Let us quickly recognize the serious problems government should encounter should it immediately remove the current fuel subsidy regime. First, any such premature removal of the fuel subsidy without first fixing the country’s refineries so that locally refined petroleum products should gradually replace the imported products, should trigger the skyrocket of fuel pump price across the country to the extent of getting as high as N500 per litre. Second, besides petroleum product marketers engaging in price fixing, certainly, those to be hit by these products scarcity are those living in most distant and remote parts of the country. And should they ever have it, the pump price for fuel in these areas shouldn’t be less than N1,000 per litre. This will make residents in these remote and distant parts of Nigeria to begin to wonder if they are still part and parcel of the Nigerian economy.

Or is it fair because we have to adopt western distorted and since abandoned neoliberal/laissez faire free market, while cities like Lagos, Port Harcourt, Warri, Kaduna enjoy the actual market price of petroleum products thanks to their closeness to either refineries, ports/depots or both others like Sokoto, Katsina, Maiduguri, Mina, Yola, etc. being hundreds of kilometers away from either where petroleum products are refined or ports/depots, should have to be ready to purchase the same products as high as three hundred per cent higher, if they ever find these products, simply because the marketers being the high cost of transporting the products themselves should have no option but to add these cost to the pump price?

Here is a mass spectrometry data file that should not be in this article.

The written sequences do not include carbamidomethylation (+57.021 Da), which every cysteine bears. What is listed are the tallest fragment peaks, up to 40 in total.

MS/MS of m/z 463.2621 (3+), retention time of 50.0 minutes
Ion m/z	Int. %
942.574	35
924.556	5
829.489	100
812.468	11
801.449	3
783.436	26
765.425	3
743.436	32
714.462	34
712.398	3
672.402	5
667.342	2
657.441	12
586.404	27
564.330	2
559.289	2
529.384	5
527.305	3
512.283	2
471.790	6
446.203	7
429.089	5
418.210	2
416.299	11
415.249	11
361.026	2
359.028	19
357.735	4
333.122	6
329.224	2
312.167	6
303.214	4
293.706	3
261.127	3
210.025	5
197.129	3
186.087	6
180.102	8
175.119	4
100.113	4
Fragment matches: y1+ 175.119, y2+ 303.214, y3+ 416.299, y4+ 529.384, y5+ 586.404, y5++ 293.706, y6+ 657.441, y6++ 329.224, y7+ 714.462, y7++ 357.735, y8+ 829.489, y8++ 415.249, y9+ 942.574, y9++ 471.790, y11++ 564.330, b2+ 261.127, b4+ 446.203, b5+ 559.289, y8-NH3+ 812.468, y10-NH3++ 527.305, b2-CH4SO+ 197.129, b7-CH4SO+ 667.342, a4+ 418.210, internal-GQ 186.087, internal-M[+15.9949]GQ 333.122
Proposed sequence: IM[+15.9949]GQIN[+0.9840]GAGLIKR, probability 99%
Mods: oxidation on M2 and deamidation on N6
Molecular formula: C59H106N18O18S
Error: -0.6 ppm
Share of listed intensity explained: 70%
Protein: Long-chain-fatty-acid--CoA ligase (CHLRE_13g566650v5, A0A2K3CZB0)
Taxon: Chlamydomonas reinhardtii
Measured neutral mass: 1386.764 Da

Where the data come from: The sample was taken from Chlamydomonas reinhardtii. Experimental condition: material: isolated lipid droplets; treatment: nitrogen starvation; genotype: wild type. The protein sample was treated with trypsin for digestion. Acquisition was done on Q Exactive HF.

That's why if we don’t want this to ever happen, such kind of fuel subsidy that makes government to use the taxpayers’ money to pick up the cost of transporting the petroleum products to the remotest and most distant parts of the country should always be adopted. And government’s picking up of such bills should always come in the form of subsidy and nothing else.

This explains why government should ignore the present barrage of ill-informed calls for fuel subsidy removal. Instead of being distracted by such calls, what government should focus its energy on right now is making sure not only that all the four refineries are fixed and up and running without further delays but also that the NNPC is aggressive in spreading its NNPC mega petrol stations across the country with the ultimate goal being to ensure that all parts of the country no matter how remote or distant they are from the very sources of petroleum products they consume, they get them at a uniform price at all NNPC stations nationwide.

Let me end here by reminding ourselves that any outright handing of the downstream sector to some monopolists--which is all these monopolists have been fighting for all these years to the extent that they have constantly been staging economic sabotage by holding the downstream sector to ransom--isn't the sustainable solution to the country's endless downstream petroleum sector problem. The lasting solution remains handing the NNPC the controlling power in the sector in a way that other players are forced to queue behind it always.

Enwegbara, a developme economist writes from Abuja.